Survey: School children go unprotected online


  • TECH
  • Monday, 08 Sep 2014

The CyberSafe in Schools survey was done nationwide over a period of nine months

Forty percent of Malaysian school children don’t know how to protect themselves online from threats such as cyber-bullying, cyber-grooming and cyber-stalking, according to the National Survey 2014: CyberSafe in Schools, a nationwide online safety survey.

Contrary to common perception, there is no indication that the children from the urban areas are better prepared to protect themselves compared to those in the rural areas.

This could be due to the fact that awareness doesn’t always translate into preventive action. In fact, more than 40% of children who said that online safety is important continued to exercise very little precaution.

The survey which examined several dimensions of Internet-related behaviour — online safety, cyber-bullying, support networks and personal concerns — was tabulated and processed by Taylor Nelson and Sofres Malaysia Sdn Bhd, and analysed by education research experts Prof Kuldip Kaur and Prof Karunathan Chinna.
Half of the children are unsupervised when online, with close to 40% claiming they are not bound by any rules of safety according to the survey.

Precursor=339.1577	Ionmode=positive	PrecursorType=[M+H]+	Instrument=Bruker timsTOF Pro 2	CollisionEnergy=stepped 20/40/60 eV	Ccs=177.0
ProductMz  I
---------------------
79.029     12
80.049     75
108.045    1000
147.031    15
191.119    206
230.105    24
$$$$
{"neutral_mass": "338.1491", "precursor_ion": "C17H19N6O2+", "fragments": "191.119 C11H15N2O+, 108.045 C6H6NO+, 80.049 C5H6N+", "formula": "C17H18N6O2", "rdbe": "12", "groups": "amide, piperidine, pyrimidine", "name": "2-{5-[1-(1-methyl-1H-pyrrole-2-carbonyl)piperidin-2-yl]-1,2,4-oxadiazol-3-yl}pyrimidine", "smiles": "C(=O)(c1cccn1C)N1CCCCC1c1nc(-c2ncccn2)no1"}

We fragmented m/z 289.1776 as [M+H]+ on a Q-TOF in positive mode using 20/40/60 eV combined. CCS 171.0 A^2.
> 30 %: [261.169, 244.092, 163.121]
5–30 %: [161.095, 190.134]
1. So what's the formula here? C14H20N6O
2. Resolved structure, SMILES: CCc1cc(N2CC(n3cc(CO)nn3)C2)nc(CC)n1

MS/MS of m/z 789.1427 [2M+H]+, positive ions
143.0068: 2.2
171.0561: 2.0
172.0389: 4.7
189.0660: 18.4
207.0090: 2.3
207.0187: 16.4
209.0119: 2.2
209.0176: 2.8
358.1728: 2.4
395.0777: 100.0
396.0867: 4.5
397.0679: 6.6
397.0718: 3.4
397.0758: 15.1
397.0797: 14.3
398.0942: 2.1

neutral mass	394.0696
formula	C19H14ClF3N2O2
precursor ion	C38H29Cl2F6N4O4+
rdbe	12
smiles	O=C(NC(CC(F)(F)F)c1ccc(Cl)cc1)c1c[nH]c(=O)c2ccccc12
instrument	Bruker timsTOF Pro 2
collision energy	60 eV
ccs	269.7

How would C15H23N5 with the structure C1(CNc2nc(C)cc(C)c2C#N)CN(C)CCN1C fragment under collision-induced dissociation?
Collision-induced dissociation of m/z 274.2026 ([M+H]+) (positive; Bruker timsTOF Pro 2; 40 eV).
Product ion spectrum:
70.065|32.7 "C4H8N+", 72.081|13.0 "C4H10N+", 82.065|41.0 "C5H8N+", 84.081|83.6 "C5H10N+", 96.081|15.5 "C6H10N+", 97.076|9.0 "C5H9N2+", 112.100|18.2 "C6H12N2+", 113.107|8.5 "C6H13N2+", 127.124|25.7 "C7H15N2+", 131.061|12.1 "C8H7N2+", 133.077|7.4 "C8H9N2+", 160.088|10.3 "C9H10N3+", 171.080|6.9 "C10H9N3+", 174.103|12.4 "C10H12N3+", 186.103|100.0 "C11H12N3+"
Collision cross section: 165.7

About 6% of the school children chose to remain silent even though there are more than 10 reporting channels.
“With mobile communications and Internet easily accessible to our children, we have the responsibility to protect them from the rising number of cyber threats,” said DiGi chief executive officer Lars Norling.
 
As many as 26% of the school children reported that they had been bullied online, especially those between the age of 13 and 15. The harassment included name calling, and posting of improper photos and messages online. However, 64% of the schoolchildren felt that such behaviour is not tantamount to cyber-bullying.

“The findings of this national study will help us tailor relevant programmes that not only equip the younger generation with the right knowledge and skills, but also to inculcate good judgement and positive cyber conduct, ”

Several recommendations were put forward, including increasing public access to education on the Internet safety to help “digital resilience” and grow strong public and private support system to assist children who have encountered negative experiences online.

The CyberSafe in Schools programme is a public-private partnership by the Ministry of Education Malaysia, DiGi Telecommunications Sdn Bhd, CyberSecurity Malaysia, and Childline Malaysia to create awareness and empower students and teachers with digital skills to stay safe on the Internet.

The latest survey was done over a period of nine months in 2013 alongside a series of CyberSafe in Schools workshop involving a total of 13,945 students covering the urban and rural schools nationwide.

According to CyberSecurity Malaysia chief executive officer Dr Amirudin Abdul Wahab, the CyberSafe in Schools programme has extended its reach to a total of 20,000 students nationwide since its debut in 2010 with 500 teachers being trained on cybersafety awareness to educate and guide students on the challenges they will face online.

A copy of the report is available online.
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